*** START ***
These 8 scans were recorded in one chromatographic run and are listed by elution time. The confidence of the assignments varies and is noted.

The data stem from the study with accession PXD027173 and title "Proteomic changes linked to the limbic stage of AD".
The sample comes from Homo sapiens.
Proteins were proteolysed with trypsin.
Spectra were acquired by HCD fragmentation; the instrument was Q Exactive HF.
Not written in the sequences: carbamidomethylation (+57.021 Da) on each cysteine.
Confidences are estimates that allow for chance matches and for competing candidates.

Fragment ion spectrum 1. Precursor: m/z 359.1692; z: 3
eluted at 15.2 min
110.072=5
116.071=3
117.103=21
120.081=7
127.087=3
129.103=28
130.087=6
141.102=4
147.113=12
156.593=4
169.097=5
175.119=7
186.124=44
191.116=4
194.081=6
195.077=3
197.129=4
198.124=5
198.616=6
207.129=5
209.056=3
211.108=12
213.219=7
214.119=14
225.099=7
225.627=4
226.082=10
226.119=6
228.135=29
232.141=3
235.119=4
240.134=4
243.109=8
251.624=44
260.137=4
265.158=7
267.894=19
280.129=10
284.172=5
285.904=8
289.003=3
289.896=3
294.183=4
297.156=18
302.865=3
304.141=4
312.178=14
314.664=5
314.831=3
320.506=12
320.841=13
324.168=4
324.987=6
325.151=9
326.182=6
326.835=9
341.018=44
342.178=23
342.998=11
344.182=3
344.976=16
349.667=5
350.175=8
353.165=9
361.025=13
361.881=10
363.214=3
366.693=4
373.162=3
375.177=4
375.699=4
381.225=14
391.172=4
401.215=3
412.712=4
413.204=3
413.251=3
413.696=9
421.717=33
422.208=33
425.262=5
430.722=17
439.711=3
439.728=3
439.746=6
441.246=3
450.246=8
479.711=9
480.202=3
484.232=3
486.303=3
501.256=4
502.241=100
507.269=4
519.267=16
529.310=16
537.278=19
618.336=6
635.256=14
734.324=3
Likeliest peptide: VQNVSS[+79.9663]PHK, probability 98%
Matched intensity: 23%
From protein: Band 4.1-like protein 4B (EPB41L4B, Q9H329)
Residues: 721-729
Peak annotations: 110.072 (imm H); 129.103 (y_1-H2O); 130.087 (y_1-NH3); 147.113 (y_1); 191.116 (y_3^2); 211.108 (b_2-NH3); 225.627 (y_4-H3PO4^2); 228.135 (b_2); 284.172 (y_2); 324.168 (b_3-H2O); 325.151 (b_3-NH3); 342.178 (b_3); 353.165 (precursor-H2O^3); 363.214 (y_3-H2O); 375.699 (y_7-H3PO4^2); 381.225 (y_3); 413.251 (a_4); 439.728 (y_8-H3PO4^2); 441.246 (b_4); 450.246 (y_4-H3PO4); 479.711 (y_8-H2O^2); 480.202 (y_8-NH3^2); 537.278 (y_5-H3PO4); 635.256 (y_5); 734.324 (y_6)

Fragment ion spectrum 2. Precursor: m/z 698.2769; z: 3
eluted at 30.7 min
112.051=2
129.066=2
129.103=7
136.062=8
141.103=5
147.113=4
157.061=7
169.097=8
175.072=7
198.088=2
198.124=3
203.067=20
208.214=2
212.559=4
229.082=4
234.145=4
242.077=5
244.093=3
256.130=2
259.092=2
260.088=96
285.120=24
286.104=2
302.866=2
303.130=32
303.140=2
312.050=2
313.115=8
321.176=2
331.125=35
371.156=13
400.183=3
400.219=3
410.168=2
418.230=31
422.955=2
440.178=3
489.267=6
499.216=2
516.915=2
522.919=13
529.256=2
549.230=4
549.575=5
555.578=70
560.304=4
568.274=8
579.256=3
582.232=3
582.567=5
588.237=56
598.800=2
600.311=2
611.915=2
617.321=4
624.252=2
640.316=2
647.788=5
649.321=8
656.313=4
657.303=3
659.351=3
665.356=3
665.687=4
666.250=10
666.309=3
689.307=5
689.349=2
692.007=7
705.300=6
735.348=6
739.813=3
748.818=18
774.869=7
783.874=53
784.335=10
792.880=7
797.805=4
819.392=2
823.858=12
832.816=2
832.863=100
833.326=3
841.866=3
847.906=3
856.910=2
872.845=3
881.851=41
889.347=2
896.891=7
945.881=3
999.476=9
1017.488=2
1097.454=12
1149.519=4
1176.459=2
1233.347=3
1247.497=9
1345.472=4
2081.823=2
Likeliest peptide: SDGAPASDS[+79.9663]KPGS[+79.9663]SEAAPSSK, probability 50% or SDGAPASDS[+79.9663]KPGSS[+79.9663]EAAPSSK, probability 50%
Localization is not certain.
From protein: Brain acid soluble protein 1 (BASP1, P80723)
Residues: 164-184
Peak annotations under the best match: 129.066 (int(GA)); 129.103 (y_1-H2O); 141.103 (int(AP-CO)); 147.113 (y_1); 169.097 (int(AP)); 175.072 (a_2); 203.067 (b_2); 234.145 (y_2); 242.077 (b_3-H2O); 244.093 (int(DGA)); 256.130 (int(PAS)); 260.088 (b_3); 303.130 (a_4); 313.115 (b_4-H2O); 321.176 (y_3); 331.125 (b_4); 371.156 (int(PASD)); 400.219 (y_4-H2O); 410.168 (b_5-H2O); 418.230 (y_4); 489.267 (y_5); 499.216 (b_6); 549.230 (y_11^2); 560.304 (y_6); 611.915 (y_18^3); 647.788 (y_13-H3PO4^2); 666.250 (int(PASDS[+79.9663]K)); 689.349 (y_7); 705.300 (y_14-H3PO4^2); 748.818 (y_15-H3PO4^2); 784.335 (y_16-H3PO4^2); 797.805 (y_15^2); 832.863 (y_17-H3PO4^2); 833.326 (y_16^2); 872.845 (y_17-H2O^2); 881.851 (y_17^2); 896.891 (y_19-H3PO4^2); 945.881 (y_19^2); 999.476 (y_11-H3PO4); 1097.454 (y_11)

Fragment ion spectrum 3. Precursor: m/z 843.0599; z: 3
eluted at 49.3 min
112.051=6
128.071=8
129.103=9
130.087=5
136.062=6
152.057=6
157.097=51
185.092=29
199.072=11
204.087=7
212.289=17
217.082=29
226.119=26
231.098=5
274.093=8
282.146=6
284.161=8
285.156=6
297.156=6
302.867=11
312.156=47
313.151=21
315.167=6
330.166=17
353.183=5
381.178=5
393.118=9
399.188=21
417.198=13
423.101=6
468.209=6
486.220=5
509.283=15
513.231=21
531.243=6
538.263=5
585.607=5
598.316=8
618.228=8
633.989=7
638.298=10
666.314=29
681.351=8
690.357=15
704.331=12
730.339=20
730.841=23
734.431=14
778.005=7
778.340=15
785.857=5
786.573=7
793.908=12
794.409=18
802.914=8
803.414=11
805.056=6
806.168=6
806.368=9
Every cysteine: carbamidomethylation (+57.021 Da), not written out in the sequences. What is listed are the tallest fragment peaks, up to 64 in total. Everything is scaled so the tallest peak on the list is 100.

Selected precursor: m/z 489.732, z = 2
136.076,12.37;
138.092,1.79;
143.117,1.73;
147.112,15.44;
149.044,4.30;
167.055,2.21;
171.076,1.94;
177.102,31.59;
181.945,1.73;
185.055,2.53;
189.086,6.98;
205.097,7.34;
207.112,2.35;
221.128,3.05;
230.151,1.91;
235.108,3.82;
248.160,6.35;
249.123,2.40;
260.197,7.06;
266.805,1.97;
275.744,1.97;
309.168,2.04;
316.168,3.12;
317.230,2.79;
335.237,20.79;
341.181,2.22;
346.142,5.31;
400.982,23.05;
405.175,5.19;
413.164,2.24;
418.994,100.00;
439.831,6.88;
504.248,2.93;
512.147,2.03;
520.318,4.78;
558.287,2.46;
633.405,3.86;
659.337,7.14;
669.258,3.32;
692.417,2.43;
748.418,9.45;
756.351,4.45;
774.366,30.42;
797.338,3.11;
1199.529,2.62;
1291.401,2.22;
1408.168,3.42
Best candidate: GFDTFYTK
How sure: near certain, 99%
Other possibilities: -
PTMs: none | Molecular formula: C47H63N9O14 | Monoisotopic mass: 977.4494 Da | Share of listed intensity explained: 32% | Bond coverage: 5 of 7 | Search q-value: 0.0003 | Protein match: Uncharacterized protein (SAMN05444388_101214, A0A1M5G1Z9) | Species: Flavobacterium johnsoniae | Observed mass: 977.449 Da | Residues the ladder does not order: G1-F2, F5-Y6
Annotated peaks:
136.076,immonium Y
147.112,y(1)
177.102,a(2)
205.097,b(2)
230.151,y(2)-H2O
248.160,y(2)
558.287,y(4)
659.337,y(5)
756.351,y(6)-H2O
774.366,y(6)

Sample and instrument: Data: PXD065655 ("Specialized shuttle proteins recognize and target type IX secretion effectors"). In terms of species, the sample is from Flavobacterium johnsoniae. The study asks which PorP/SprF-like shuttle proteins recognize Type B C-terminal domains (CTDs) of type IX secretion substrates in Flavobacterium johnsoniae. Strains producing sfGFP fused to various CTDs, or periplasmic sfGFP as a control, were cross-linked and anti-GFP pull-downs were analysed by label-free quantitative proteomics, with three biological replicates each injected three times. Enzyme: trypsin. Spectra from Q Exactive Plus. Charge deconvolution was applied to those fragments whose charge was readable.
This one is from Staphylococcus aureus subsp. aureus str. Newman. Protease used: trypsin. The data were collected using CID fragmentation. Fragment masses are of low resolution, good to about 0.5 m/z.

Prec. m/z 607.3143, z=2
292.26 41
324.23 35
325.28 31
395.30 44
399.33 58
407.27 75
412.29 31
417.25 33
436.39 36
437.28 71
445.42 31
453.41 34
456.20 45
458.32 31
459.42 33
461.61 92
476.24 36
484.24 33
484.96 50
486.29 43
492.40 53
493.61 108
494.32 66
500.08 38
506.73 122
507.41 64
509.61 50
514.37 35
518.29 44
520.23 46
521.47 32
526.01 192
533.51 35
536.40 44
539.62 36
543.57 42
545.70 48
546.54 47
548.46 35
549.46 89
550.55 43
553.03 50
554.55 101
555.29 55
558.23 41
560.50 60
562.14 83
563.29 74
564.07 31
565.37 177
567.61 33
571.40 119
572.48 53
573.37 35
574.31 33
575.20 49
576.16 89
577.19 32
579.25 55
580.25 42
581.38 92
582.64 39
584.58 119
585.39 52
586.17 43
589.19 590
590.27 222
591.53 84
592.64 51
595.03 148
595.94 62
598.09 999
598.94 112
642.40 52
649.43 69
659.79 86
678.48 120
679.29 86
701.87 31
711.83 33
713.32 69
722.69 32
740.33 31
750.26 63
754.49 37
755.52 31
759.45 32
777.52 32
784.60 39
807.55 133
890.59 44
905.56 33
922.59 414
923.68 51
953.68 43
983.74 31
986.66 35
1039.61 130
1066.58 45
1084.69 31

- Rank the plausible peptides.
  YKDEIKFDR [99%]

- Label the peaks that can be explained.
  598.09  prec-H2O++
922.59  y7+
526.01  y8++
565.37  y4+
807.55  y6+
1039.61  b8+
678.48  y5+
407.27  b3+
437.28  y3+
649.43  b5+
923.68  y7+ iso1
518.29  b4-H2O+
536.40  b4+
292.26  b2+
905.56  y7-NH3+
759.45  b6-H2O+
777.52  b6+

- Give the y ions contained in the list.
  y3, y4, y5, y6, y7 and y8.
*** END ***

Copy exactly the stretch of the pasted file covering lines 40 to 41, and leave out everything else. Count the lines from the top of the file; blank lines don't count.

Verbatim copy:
235.119=4
240.134=4